Windows 7 / Getting Started

BCD Stores

Physically, a BCD store is a binary file in the registry hive format. A computer has a system BCD store that describes all installed Windows Vista and Windows 7 operating systems and installed Windows boot applications. A computer can optionally have many non-system BCD stores. Figure below shows an example of how the BCD hierarchy is implemented in a typical BCD store.

The BCD hierarchy allows for multiple boot options

A BCD store normally has at least two (and optionally, many) BCD objects:

  • A Windows Boot Manager object This object contains BCD elements that pertain to the Windows Boot Manager, such as the entries to display in an operating system selection menu, boot tool selection menu, and time-out for the selection menus. The Windows Boot Manager object and its associated elements serve essentially the same purpose as the [boot loader] section of a Boot.ini file. A store can optionally have multiple instances of the Windows Boot Manager. However, only one of them can be represented by the Windows Boot Manager well-known globally unique identifier (GUID). You can use the GUID's alias, {bootmgr}, to manipulate a store with BCDEdit.
  • At least one and optionally several Windows Boot Loader objects Stores contain one instance of this object for each version or configuration of Windows Vista, Windows Server 2008, or Windows 7 that is installed on the system. These objects contain BCD elements that are used when loading Windows or during Windows initialization such as no-execute (NX) page protection policy, physical address extension (PA E) policy, and kernel debugger settings. Each object and its associated elements serve essentially the same purpose as one of the lines in the [operating systems] section of Boot.ini. When a computer is booted into Windows, the alias {current} represents the associated boot loader object. When manipulating a store with BCDEdit, the default boot loader object has the alias {default}.
  • An optional Windows {ntldr} object The {ntldr} object describes the location of Ntldr, which you can execute to boot Windows XP or earlier versions of Windows. This object is required only if the system includes versions of Windows that are earlier than Windows Vista. It is possible to have multiple instances of objects that describe Ntldr. However, as with the Windows Boot Manager, only one instance can be represented by the {ntldr} well-known GUID alias. You can use the GUID's alias, {ntldr}, to manipulate a store with BCDEdit.
  • Optional boot applications Stores can optionally have BCD objects that perform other boot-related operations. One example is the Windows Memory Tester, which runs memory diagnostics.
[Previous] [Contents] [Next]

In this tutorial:

  1. Configuring Startup and Troubleshooting Startup Issues
  2. What is New with Windows Startup
  3. Boot Configuration Data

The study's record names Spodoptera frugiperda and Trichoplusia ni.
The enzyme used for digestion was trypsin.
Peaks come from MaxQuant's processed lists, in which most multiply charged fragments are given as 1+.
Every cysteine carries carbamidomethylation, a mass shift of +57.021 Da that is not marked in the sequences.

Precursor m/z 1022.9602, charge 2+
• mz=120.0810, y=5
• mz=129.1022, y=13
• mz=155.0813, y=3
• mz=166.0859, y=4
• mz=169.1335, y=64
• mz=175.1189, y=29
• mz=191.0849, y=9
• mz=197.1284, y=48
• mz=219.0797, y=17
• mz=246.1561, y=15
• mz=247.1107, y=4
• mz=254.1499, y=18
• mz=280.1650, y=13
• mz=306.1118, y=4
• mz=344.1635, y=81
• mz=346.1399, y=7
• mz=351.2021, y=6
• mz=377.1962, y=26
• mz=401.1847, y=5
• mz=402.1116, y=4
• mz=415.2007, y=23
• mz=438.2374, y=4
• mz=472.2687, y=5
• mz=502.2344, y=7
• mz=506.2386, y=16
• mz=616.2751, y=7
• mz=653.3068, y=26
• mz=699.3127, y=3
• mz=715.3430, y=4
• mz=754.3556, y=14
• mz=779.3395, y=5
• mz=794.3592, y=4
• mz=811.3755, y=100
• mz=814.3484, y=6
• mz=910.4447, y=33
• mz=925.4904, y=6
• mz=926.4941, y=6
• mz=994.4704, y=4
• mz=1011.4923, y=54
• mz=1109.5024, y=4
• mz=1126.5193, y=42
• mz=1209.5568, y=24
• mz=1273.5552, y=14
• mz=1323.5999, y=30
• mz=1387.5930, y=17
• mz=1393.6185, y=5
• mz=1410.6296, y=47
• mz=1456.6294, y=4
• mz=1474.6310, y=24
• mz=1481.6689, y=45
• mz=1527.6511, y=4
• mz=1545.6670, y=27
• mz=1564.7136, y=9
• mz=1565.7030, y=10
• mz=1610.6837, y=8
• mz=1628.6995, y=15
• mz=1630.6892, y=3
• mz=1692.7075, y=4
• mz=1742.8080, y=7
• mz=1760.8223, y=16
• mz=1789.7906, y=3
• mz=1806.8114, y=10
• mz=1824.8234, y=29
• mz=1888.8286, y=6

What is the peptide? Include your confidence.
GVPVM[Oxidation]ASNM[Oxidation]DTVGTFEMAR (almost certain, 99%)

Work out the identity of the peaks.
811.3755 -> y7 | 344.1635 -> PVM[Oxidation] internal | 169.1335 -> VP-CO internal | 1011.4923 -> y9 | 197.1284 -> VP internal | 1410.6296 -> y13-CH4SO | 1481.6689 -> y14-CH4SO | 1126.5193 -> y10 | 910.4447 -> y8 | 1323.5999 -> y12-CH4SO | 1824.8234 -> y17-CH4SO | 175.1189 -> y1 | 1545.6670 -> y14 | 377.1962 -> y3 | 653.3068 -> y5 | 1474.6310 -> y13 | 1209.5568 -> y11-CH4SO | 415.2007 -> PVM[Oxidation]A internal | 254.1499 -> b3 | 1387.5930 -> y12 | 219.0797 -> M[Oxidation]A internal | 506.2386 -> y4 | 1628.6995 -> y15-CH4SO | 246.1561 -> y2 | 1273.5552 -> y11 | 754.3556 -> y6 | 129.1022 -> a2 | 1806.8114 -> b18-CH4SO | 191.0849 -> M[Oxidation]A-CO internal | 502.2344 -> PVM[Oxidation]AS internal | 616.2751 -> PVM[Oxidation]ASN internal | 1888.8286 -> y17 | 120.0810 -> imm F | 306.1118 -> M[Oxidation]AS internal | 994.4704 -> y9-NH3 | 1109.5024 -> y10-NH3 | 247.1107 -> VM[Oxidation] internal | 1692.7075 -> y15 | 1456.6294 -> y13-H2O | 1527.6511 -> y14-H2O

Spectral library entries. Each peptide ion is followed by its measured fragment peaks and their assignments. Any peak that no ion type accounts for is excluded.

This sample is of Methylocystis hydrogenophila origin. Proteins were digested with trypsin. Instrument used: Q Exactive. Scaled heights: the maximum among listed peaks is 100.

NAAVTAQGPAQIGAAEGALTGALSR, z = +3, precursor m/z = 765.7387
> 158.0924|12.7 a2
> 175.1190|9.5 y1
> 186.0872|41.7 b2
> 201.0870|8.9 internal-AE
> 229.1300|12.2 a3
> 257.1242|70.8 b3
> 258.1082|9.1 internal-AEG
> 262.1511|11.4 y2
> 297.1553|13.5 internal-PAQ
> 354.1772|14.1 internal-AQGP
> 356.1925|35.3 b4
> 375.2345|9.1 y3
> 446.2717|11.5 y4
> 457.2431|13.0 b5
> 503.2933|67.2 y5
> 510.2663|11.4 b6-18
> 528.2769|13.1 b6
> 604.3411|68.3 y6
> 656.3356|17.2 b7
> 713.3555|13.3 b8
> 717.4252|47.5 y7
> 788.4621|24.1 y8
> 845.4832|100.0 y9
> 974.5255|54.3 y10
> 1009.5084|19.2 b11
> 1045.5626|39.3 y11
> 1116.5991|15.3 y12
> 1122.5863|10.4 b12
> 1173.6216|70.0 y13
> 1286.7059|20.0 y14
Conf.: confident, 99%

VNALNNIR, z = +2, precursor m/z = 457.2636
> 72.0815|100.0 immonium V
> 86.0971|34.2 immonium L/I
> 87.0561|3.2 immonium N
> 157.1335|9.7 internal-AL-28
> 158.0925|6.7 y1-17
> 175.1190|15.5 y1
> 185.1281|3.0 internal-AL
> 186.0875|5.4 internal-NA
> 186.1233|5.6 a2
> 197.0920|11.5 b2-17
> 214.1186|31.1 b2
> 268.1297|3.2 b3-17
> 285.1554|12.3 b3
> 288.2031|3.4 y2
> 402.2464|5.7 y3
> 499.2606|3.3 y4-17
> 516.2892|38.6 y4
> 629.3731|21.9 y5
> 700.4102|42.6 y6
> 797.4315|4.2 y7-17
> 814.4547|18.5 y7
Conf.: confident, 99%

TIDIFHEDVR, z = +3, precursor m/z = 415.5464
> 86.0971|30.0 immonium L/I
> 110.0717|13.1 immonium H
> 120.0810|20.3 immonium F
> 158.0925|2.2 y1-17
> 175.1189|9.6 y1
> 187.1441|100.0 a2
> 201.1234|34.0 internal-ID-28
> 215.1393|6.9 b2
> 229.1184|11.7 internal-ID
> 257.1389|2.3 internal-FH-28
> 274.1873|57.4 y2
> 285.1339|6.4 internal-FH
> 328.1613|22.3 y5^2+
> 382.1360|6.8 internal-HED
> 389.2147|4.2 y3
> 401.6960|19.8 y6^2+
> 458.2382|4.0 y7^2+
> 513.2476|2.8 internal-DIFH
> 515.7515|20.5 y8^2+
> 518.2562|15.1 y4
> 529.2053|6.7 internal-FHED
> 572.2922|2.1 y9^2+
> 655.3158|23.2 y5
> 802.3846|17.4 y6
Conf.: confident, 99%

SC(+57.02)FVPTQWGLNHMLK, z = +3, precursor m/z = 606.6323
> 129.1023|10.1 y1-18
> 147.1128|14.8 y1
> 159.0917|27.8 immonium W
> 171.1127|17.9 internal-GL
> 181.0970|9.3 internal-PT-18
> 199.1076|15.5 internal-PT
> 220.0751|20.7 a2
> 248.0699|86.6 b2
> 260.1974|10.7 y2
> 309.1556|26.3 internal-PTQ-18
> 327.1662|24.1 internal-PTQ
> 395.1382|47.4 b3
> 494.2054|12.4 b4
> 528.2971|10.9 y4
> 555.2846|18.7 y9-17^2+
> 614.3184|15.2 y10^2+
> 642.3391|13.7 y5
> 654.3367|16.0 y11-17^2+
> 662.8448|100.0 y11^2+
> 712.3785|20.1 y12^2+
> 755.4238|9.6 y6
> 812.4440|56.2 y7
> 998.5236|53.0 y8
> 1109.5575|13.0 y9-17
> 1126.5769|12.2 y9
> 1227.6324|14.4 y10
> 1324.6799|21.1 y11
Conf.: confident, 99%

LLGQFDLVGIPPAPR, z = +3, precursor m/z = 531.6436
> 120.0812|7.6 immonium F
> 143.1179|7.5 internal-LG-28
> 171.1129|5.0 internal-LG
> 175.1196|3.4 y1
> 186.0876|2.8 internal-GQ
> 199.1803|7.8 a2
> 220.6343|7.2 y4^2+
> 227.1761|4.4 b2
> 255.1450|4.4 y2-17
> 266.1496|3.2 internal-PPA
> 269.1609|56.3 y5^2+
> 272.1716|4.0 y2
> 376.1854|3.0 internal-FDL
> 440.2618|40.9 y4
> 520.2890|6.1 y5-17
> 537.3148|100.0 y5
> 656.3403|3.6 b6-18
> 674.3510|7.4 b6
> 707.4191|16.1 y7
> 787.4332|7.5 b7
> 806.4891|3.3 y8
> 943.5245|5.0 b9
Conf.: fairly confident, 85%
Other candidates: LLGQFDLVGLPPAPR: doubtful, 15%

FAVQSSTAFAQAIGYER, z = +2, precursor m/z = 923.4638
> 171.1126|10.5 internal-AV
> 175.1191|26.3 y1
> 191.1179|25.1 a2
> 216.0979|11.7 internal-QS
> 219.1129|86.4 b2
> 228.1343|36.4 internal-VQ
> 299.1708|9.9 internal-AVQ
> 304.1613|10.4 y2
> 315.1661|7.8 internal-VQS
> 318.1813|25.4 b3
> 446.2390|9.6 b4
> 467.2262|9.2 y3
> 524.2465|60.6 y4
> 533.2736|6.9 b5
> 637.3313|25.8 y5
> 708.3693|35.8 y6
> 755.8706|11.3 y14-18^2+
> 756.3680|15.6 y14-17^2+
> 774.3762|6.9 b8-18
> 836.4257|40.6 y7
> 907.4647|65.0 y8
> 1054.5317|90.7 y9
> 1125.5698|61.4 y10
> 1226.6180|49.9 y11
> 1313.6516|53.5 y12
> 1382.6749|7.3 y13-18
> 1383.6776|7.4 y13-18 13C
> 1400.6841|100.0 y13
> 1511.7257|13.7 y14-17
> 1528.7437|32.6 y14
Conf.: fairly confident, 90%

4. BCD Stores
  5. System Recovery
  6. Windows Boot Performance Diagnostics
  7. Understanding the Startup Process
  8. Power-on Self Test Phase
  9. Initial Startup Phase
  10. Initial Startup Phase for BIOS Computers
  11. Initial Startup Phase for EFI Computers
  12. Windows Boot Manager Phase
  13. Windows Boot Loader Phase
  14. Kernel Loading Phase
  15. Control Sets
  16. Values for the Start Registry Entry
  17. Value Descriptions for Type Entries
  18. Other Registry Entries in the Servicename Subkeys
  19. Session Manager
  20. Logon Phase
  21. Important Startup Files
  22. How to Configure Startup Settings
  23. How to Use the Startup And Recovery Dialog Box
  24. How to Use the System Configuration Tool
  25. How to Use BCDEdit
  26. How to Interpret BCDEdit Output
  27. How to Back Up and Restore Settings
  28. How to Change the Default Operating System Entry
  29. How to Change the Boot Menu Time-Out
  30. How to Change the Order of Boot Manager Menu Items
  31. How to Create an Entry for Another Operating System
  32. How to Remove a Boot Entry
  33. How to View and Update Global Debugger Settings
  34. How to Remove the Windows 7 Boot Loader
  35. How to Configure a User Account to Automatically Log On
  36. How to Disable the Windows Startup Sound
  37. How to Speed Up the Startup Process
  38. The Process of Troubleshooting Startup
  39. Startup Troubleshooting Before the Starting Windows Logo Appears
  40. How to Start the System Recovery Tools
  41. How to Run Startup Repair
  42. How to Use BootRec.exe
  43. How to Diagnose Hardware Problems
  44. How to Use System Restore
  45. How to Manually Repair the Boot Sector
  46. How to Manually Update the BCD Registry File
  47. How to Manually Replace Files
  48. How to Reinstall Windows
  49. Startup Troubleshooting After the Starting Windows Logo Appears
  50. How to Restore the Last Known Good Configuration
  51. How to Enable Boot Logging
  52. How to Start in Safe Mode
  53. How to Identify Failing Drivers and Services
  54. How to Analyze Startup Problems in Safe Mode
  55. Event Viewer (Eventvwr.msc)
  56. System Information
  57. Error Reporting Service
  58. How to Use Device Manager to View or Change Resources
  59. How to Analyze Boot Logs
  60. How to Roll Back Drivers
  61. How to Temporarily Disable a Service
  62. Troubleshooting Startup Problems After Logon
  63. How to Temporarily Disable Startup Applications and Processes
  64. How to Disable Startup Applications Using the Shift Key
  65. How to Disable Startup Programs Using the System Configuration Utility
  66. How to Disable Startup Applications Configured Using Group Policy or Logon Scripts
  67. How to Permanently Disable Startup Applications and Processes
  68. Manually Remove the Entry